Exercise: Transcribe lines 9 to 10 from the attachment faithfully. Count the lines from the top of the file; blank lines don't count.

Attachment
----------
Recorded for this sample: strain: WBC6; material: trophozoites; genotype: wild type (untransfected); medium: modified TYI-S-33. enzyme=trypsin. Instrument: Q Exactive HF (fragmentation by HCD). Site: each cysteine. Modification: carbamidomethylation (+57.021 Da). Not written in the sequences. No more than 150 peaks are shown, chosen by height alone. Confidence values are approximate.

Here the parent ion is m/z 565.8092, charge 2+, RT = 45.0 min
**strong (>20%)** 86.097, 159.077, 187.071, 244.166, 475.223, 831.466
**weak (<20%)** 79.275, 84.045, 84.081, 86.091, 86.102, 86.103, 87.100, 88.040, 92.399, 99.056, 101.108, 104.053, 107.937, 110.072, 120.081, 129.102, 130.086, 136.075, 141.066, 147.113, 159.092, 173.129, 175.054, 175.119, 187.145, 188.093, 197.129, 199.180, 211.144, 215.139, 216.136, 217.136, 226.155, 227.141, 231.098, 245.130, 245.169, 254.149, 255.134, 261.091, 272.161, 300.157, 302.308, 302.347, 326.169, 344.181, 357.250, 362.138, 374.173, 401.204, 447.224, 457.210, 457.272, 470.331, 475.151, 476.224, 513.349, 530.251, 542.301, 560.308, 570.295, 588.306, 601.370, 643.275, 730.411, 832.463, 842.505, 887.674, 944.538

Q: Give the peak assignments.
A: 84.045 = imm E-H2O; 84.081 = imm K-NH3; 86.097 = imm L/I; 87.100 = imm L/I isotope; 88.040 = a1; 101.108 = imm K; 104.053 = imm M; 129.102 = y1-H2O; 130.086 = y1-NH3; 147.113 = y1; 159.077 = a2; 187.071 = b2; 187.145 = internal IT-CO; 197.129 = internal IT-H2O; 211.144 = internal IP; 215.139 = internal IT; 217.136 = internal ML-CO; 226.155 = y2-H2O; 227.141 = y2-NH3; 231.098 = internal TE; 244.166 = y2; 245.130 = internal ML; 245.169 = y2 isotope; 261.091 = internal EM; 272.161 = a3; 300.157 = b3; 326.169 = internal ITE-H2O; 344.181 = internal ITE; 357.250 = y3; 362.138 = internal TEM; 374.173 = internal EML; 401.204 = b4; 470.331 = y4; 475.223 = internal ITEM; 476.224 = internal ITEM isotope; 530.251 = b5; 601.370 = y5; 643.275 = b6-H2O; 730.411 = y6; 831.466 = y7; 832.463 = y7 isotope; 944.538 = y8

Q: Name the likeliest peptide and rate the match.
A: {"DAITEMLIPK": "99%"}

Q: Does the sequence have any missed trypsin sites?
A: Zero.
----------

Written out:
Q: Does the sequence have any missed trypsin sites?
A: Zero.